Voters increasingly rely on online sources for information about where to vote, what’s on the ballot, and when they can vote. But some voters are unaware that their county, parish, or town even has a website about elections.
When voters aren’t sure about where to go and what to do when they find a polling place, they’re less likely to vote at all.
When they search for elections information, they might start with their city or town, their county, or their state, depending on what they are looking for, so it’s important that all of these options lead to accurate information.
They want to be ready to vote. They want to know what will be on their ballot, so they can prepare. First-time voters need to know what voting is like. Long-time voters need to know what’s new.
Creating a website that answers voters’ questions will help make confident voters who show up at the right place with everything they need to vote.
The 10 guidelines in this Field Guide come from research done in 2012 by 32 amazing volunteer researchers. We cataloged 147 county or town websites and then conducted 40 usability test sessions in which we observed voters trying to find answers to their questions about the upcoming election.
Including the words that people search for in your website’s name, headings, and text will help people get to the right place.
* Search engines look at text elements in the HTML as data that describes the content of the site, that is, metadata.
Voters start by looking for information locally. They often search for their town or county name plus “elections,” which leads them to a local site.
But you don’t have to have all election information on your website.
Connect your election website to other levels of government. Use links that help voters know where they’ll end up, such as, “Find your polling place on the state board of elections website.”
Voters want to know what’s going on ahead of time, and they want to be sure of what they’re doing when they mark the ballot.
Sample ballots do not have to be the exact ballot, but should show the ballot’s format and a list of what will be on the ballot.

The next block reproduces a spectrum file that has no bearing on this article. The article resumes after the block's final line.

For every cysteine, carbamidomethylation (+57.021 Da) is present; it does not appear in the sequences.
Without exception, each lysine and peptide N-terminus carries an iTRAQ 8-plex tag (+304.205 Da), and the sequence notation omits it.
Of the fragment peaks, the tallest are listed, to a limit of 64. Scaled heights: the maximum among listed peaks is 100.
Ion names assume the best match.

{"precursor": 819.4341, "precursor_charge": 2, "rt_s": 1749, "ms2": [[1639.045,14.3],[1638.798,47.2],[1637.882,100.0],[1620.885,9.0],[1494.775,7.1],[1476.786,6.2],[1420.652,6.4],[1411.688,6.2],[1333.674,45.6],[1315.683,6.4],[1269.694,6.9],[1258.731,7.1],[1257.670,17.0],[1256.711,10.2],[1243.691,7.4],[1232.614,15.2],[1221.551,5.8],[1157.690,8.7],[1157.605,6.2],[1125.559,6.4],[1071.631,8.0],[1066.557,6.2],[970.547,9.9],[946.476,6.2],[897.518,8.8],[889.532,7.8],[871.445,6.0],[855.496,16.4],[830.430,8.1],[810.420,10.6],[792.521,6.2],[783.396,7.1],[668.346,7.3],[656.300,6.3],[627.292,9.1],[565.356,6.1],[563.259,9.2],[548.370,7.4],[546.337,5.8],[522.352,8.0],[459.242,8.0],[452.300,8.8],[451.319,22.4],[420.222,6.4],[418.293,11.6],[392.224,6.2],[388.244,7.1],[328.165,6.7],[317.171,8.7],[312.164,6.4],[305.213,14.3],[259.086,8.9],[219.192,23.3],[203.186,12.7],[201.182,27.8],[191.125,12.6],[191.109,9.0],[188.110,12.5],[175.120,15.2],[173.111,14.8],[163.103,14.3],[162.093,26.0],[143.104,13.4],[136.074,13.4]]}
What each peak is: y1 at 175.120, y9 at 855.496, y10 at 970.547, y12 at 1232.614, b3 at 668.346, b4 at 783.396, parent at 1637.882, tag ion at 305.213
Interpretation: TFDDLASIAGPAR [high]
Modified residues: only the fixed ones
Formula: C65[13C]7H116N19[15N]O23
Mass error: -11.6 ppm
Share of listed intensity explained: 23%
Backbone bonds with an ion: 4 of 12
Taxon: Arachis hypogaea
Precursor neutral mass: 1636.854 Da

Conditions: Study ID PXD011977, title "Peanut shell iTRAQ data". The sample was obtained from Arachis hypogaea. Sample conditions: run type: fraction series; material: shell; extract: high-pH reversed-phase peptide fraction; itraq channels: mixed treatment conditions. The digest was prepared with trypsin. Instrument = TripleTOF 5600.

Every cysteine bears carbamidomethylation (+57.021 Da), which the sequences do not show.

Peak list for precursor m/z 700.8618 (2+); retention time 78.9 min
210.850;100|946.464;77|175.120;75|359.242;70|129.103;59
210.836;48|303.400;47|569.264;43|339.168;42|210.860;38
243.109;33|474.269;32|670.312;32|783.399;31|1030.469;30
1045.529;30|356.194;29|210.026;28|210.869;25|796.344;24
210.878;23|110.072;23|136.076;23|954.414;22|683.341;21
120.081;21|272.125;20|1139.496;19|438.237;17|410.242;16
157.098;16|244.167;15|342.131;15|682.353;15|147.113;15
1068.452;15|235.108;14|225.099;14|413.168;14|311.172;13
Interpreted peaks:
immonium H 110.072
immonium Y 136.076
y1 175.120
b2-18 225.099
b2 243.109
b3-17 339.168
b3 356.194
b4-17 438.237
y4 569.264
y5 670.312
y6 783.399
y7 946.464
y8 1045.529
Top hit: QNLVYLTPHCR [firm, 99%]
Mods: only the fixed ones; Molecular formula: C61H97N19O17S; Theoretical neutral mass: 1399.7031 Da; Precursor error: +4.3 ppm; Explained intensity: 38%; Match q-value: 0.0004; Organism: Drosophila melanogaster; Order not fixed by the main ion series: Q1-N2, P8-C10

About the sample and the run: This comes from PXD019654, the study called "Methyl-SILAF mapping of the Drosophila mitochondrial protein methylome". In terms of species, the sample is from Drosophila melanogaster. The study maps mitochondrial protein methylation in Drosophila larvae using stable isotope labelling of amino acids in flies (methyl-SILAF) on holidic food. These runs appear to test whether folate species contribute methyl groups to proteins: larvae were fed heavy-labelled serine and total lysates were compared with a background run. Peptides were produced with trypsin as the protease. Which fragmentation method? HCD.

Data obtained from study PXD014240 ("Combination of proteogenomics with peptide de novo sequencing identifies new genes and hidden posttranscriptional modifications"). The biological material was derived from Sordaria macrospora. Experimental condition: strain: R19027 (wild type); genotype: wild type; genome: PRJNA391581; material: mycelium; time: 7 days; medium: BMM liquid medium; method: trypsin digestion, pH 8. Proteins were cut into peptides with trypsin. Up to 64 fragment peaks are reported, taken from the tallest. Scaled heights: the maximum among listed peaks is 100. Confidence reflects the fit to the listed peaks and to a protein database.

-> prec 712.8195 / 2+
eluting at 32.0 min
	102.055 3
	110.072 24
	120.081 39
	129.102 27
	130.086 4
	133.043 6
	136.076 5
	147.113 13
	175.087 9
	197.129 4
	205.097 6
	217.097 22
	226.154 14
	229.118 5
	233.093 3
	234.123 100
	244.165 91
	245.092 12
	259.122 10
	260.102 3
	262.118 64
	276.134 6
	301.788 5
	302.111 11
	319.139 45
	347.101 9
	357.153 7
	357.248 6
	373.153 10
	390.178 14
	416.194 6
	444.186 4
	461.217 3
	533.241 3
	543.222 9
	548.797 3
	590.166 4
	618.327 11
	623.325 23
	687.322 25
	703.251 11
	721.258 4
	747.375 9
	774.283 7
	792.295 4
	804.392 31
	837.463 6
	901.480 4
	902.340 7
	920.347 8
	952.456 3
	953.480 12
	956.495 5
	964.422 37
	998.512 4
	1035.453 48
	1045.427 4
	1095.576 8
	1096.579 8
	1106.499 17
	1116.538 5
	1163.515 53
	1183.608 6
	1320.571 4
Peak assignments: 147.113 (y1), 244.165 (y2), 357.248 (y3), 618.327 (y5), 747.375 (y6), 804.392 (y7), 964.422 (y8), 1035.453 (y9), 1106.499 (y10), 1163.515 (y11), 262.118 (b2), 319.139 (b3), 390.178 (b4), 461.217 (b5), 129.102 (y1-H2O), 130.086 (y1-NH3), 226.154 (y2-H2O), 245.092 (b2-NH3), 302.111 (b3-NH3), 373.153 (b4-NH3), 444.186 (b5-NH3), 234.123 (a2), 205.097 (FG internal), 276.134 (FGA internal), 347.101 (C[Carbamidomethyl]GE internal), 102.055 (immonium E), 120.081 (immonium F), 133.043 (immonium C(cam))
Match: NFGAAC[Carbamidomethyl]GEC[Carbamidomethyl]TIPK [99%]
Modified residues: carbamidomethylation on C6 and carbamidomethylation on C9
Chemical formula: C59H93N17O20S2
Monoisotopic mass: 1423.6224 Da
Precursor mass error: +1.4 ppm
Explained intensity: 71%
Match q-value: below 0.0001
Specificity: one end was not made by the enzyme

Rather than organizing the site around how the department or board is organized, anticipate — and answer — voters’ questions.
Ways to vote
Vote by mail
Vote early in person
Vote at the polls in person
Where to vote
Find your polling place
Vote center locations
The purpose of the website is to answer questions rather than advertise the election department or board of elections.
Links and headings that are worded as questions work well.
Studies show that more than 40% of US adults have low literacy.
People with low literacy read straight down the middle of a page — and miss content to the left and right.
Polling place finders and voter information look-ups often hide ballot information that voters are looking for.
Tell voters why they’re providing personal information to get their ballot and registration information. Most voters don’t know that doing so gives them the specifics of their ballot.
Avoid using election jargon such as “sample ballot” and “affiliation.”
Instead of “sample ballot,” just say “ballot” or “example ballot” or “your ballot.”
You can vote even if you cannot get to the polling place on Election Day. Find out how to vote “absentee” and check the status of your absentee ballot.
Find out where your polling place is, what is on the ballot, and view election results.
Find out if you are registered, learn how to register, or update your registration